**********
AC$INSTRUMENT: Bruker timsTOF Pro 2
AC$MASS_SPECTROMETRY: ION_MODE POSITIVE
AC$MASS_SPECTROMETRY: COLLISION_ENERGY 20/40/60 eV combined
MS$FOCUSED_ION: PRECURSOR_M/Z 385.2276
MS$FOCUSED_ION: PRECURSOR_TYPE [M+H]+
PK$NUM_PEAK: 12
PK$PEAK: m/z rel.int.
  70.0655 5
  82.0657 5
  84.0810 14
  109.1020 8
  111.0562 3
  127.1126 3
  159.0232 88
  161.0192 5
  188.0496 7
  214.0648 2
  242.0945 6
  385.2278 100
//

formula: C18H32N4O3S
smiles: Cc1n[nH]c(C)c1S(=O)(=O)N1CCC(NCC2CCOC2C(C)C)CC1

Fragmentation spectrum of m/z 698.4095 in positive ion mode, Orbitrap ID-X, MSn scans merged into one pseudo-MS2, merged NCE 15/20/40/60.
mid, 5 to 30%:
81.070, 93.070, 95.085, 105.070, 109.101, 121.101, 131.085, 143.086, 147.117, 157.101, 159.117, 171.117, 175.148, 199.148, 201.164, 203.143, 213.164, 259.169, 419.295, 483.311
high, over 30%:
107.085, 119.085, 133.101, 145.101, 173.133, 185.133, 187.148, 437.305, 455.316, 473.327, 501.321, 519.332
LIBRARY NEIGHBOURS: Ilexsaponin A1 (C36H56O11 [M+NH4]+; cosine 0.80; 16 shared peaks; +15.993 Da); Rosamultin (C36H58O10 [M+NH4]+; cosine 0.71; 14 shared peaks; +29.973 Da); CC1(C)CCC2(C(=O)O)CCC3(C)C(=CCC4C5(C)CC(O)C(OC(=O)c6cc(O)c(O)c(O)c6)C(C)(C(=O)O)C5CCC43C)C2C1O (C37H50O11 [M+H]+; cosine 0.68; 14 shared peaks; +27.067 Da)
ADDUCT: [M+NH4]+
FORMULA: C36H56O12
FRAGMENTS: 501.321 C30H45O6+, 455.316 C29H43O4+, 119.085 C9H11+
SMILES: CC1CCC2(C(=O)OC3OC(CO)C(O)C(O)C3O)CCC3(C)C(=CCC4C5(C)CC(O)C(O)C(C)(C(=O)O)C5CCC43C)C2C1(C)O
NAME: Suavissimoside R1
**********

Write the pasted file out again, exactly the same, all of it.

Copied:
AC$INSTRUMENT: Bruker timsTOF Pro 2
AC$MASS_SPECTROMETRY: ION_MODE POSITIVE
AC$MASS_SPECTROMETRY: COLLISION_ENERGY 20/40/60 eV combined
MS$FOCUSED_ION: PRECURSOR_M/Z 385.2276
MS$FOCUSED_ION: PRECURSOR_TYPE [M+H]+
PK$NUM_PEAK: 12
PK$PEAK: m/z rel.int.
  70.0655 5
  82.0657 5
  84.0810 14
  109.1020 8
  111.0562 3
  127.1126 3
  159.0232 88
  161.0192 5
  188.0496 7
  214.0648 2
  242.0945 6
  385.2278 100
//

formula: C18H32N4O3S
smiles: Cc1n[nH]c(C)c1S(=O)(=O)N1CCC(NCC2CCOC2C(C)C)CC1

Fragmentation spectrum of m/z 698.4095 in positive ion mode, Orbitrap ID-X, MSn scans merged into one pseudo-MS2, merged NCE 15/20/40/60.
mid, 5 to 30%:
81.070, 93.070, 95.085, 105.070, 109.101, 121.101, 131.085, 143.086, 147.117, 157.101, 159.117, 171.117, 175.148, 199.148, 201.164, 203.143, 213.164, 259.169, 419.295, 483.311
high, over 30%:
107.085, 119.085, 133.101, 145.101, 173.133, 185.133, 187.148, 437.305, 455.316, 473.327, 501.321, 519.332
LIBRARY NEIGHBOURS: Ilexsaponin A1 (C36H56O11 [M+NH4]+; cosine 0.80; 16 shared peaks; +15.993 Da); Rosamultin (C36H58O10 [M+NH4]+; cosine 0.71; 14 shared peaks; +29.973 Da); CC1(C)CCC2(C(=O)O)CCC3(C)C(=CCC4C5(C)CC(O)C(OC(=O)c6cc(O)c(O)c(O)c6)C(C)(C(=O)O)C5CCC43C)C2C1O (C37H50O11 [M+H]+; cosine 0.68; 14 shared peaks; +27.067 Da)
ADDUCT: [M+NH4]+
FORMULA: C36H56O12
FRAGMENTS: 501.321 C30H45O6+, 455.316 C29H43O4+, 119.085 C9H11+
SMILES: CC1CCC2(C(=O)OC3OC(CO)C(O)C(O)C3O)CCC3(C)C(=CCC4C5(C)CC(O)C(O)C(C)(C(=O)O)C5CCC43C)C2C1(C)O
NAME: Suavissimoside R1